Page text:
Saying Goodbye to Extrasolar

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Saying Goodbye to <i>Extrasolar</i>

Today, I did something I never thought I’d have to do.

I said goodbye to a game that I will never be able to play again.

It’s not often that happens in the world of videogames. While dozens of consoles or computer systems have become obsolete over the years, many of the games played on them are still available—through ROMs, through ports and re-releases, through devices that work (but barely). It’s rare for a game to ever truly die. Just because it’s been awhile since you’ve played it doesn’t mean you can’t find a way.

But this time it’s different. Extrasolar, a browser game, will soon be no more. Faced with the rising costs of hosting the game’s website, the developers have recently announced that it will be shutting down on Dec. 1, leaving only a short time for Extrasolar to be played before it’s archived for good. It’s a sad denouement for an innovative title that never got the chance it deserved.

Extrasolar is special in that it initially doesn’t look like a game; its website is disguised as a sign-up page for a crowdsource project documenting a newly discovered planet. After submitting their information, the player is given access to a small rover to photograph and document unknown lifeforms, and an internal messaging system where they can communicate with biologists funded by the corporation behind the mission. As the photos are submitted and analyzed and information starts to come in, a startling discovery is made on the landscape, and the player must collaborate with a mysterious stranger to uncover the company’s sinister motivations. The game is both a mystery ARG and a botany project, exploring what life forms might look like in alien conditions and atmospheres while breaking the fourth wall to reward explorative gameplay with a satisfying sense of discovery.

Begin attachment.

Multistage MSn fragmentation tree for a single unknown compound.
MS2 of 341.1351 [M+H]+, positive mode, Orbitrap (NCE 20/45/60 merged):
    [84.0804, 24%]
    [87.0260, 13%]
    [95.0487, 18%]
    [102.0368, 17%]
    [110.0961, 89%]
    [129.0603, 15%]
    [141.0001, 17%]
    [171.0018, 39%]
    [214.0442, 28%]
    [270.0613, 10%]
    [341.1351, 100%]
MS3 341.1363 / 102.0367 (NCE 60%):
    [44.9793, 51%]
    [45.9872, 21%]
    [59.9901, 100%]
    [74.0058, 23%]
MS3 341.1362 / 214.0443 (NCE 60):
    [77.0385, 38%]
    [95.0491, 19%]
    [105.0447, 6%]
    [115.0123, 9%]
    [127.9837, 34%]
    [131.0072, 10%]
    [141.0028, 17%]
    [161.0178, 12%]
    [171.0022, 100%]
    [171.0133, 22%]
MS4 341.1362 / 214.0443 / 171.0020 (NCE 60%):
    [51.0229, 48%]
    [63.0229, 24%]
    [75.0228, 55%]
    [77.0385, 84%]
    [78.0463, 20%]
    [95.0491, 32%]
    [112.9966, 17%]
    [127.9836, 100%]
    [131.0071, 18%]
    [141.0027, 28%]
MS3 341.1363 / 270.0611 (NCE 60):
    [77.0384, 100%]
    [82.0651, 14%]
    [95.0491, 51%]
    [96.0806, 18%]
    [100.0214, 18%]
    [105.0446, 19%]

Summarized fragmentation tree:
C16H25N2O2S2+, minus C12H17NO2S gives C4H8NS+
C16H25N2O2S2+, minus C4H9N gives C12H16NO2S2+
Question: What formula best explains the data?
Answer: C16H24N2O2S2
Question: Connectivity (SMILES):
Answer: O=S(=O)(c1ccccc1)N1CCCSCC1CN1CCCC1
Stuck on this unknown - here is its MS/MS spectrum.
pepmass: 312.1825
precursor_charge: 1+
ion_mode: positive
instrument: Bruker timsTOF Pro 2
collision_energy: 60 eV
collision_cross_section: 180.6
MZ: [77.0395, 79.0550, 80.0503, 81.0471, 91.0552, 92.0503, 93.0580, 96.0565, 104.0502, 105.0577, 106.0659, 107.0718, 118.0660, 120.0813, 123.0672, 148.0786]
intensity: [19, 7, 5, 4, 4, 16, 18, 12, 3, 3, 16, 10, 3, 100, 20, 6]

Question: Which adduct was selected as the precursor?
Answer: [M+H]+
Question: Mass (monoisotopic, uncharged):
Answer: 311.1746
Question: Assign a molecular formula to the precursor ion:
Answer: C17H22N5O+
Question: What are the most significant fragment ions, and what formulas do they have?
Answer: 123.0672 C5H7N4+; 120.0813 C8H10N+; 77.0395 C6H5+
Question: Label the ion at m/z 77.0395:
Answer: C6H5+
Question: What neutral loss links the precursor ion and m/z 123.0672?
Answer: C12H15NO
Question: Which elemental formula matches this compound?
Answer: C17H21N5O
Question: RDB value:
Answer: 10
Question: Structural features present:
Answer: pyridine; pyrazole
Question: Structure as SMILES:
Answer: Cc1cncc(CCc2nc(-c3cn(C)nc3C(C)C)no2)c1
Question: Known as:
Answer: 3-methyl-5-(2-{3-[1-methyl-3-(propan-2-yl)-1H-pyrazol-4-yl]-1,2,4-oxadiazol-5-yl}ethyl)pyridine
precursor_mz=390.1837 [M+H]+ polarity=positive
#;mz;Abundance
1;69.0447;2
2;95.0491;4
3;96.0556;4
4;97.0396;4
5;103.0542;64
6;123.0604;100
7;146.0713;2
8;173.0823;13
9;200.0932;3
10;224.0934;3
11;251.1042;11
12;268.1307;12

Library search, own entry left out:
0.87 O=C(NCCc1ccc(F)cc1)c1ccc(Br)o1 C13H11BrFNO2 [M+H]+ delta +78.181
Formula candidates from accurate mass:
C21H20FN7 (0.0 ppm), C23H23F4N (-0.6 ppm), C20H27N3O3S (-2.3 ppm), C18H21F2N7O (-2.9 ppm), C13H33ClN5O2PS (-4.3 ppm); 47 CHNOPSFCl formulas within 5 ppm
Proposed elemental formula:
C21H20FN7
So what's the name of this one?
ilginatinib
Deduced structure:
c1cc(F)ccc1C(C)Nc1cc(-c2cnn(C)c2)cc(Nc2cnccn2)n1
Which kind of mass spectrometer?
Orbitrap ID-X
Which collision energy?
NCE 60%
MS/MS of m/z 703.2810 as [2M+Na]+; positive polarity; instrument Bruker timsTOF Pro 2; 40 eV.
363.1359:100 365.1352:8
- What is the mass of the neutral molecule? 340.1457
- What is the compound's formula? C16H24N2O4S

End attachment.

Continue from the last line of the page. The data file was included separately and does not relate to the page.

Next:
Extrasolar.jpg

With news of the game’s impending closure, I revisited my Extrasolar account this afternoon to download the old photos of all the plants and animals I saw with my rover and reminisce about how fun it was to learn that they evolved to adapt to their specific ecosystems. It’s uncommon to see a science fiction game explore the specifics of life on other planets in such an educational but interesting way. I remember how sad I was when the the Extrasolar Kickstarter, which was aimed to support the game’s next chapters, didn’t meet its goals, but I never imagined that one day there would no longer be a first chapter to revisit. It’s strange to think that Extrasolar is only four years old and yet soon it will be completely inaccessible and obsolete. It’s too soon. In a fair world, Extrasolar would have had a better shot.

With the curtain closing on this wonderful game, the only thing left to do now is play. Head over to the official website before Dec. 1, 2018 to say goodbye. The game is time sensitive, but the restrictions can be bypassed by paying a small fee, which I recommend, if at least for a parting gift to the developers, if nothing else. Farewell, Extrasolar. You will be missed.


Holly Green is the assistant editor of Paste Games and a reporter and semiprofessional photographer. She is also the author of Fry Scores: An Unofficial Guide To Video Game Grub. You can find her work at Gamasutra, Polygon, Unwinnable, and other videogame news publications.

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